To complete your
divorce in New Jersey, you and your spouse are going to have to agree upon –
or fight it out over – a great many things. Perhaps none will be
as stressful as deciding
asset and debt division. Few people are willing to give up pieces of property they hold dear or
that are of certain value, but marital assets have to go to one person
or another eventually. What is subject to division, and how will it be done?
Marital Assets Under New Jersey Family Law
Every state defines what is and what is not subject to division in a divorce
based on its own set of rules and regulations. In New Jersey, there is
no community property law. Everything is instead subject to equitable
distribution laws, which means that marital assets will be divided
fairly, not equally.
Assets that can be considered “marital” are those that are
acquired while the marriage existed. Exceptions to this categorization
include most gifts and inheritances. For example, if you bought a home
while you were married, it is marital property, even if your spouse has
no income and did not help pay for it. But if you inherited a home through
a relative’s will while you were married, and that will only named
you as the inheritor, that house should be separate property that is not
subject to division.
The following items are commonly divided under New Jersey equitable distribution
laws as marital property:
- Real estate property
- Automobiles and motor vehicles
- Savings and checking accounts
- Life insurance policies (exceptions may apply)
- Furniture, appliances, etc.
- Pensions and 401(k) plans
It is worth noting that a New Jersey family law court will not be able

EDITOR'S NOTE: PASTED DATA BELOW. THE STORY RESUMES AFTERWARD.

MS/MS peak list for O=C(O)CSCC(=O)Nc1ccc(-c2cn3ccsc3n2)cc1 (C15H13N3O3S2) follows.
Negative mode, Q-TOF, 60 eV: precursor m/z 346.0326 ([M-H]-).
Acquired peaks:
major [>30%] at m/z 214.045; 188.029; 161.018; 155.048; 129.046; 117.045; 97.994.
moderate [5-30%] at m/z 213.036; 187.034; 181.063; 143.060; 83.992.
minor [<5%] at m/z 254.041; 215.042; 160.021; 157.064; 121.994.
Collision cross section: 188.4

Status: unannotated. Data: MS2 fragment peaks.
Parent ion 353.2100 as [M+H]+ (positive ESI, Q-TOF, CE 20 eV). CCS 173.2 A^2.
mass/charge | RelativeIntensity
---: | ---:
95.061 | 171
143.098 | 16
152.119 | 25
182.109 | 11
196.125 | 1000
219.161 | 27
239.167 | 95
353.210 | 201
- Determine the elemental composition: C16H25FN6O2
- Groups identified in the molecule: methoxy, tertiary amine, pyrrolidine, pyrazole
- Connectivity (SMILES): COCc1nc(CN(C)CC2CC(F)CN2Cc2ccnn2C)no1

to decide how Social Security benefits are split. This power belongs to
the Social Security Administration (SSA). Only certain marriages and individuals
who meet a strict criteria will be able to receive portions of an ex-spouse’s
Social Security benefits.
How to Keep Assets Subject to Division
If there is a piece of property you want to keep but it falls into marital
property during your divorce, then how do you keep it? You have a few
options to explore.
You could create a
prenuptial agreement before getting married that states that certain pieces of property acquired
during marriage should be considered your separate property, such as a
car you intend to buy with your own funds. You can create your own asset
and debt division plan with your spouse that divides assets however you
want, so long as you both agree to it. Or, you can try to convince the
court that it would be fairer – or more equitable – for you
to receive a certain piece of marital property for certain reasons.
All of these options might be the right one for you. To explore them in
detail and have confidence in your decision, let Moskowitz Law Group,
LLC and our Bergen County divorce attorneys help you with your case. Tell
us what you consider to be your most important pieces of marital and separate
property, and we can discuss how you might be able to hold onto them.
contact us online to begin with a
free initial consultation.